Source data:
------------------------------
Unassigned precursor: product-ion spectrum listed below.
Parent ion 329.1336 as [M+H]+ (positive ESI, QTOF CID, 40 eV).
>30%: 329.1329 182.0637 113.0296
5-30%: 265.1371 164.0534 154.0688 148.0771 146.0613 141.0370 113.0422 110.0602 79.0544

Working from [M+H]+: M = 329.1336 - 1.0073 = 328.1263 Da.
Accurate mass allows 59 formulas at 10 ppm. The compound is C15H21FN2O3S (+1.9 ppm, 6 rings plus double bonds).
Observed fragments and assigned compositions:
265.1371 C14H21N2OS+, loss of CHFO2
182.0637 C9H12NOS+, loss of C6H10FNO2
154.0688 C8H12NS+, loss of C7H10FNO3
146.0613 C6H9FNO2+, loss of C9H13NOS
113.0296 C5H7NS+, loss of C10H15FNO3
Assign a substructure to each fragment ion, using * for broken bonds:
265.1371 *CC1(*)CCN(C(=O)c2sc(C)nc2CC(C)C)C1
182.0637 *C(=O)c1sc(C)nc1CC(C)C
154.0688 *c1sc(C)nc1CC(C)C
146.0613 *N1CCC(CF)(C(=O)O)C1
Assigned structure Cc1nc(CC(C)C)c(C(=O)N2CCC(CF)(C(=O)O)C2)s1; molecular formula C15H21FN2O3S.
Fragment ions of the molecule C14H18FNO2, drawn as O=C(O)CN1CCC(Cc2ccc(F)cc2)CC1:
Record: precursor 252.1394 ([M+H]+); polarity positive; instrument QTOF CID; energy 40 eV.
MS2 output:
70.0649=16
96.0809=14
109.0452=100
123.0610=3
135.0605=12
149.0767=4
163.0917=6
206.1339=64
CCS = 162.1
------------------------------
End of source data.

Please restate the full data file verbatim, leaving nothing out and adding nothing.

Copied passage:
Unassigned precursor: product-ion spectrum listed below.
Parent ion 329.1336 as [M+H]+ (positive ESI, QTOF CID, 40 eV).
>30%: 329.1329 182.0637 113.0296
5-30%: 265.1371 164.0534 154.0688 148.0771 146.0613 141.0370 113.0422 110.0602 79.0544

Working from [M+H]+: M = 329.1336 - 1.0073 = 328.1263 Da.
Accurate mass allows 59 formulas at 10 ppm. The compound is C15H21FN2O3S (+1.9 ppm, 6 rings plus double bonds).
Observed fragments and assigned compositions:
265.1371 C14H21N2OS+, loss of CHFO2
182.0637 C9H12NOS+, loss of C6H10FNO2
154.0688 C8H12NS+, loss of C7H10FNO3
146.0613 C6H9FNO2+, loss of C9H13NOS
113.0296 C5H7NS+, loss of C10H15FNO3
Assign a substructure to each fragment ion, using * for broken bonds:
265.1371 *CC1(*)CCN(C(=O)c2sc(C)nc2CC(C)C)C1
182.0637 *C(=O)c1sc(C)nc1CC(C)C
154.0688 *c1sc(C)nc1CC(C)C
146.0613 *N1CCC(CF)(C(=O)O)C1
Assigned structure Cc1nc(CC(C)C)c(C(=O)N2CCC(CF)(C(=O)O)C2)s1; molecular formula C15H21FN2O3S.
Fragment ions of the molecule C14H18FNO2, drawn as O=C(O)CN1CCC(Cc2ccc(F)cc2)CC1:
Record: precursor 252.1394 ([M+H]+); polarity positive; instrument QTOF CID; energy 40 eV.
MS2 output:
70.0649=16
96.0809=14
109.0452=100
123.0610=3
135.0605=12
149.0767=4
163.0917=6
206.1339=64
CCS = 162.1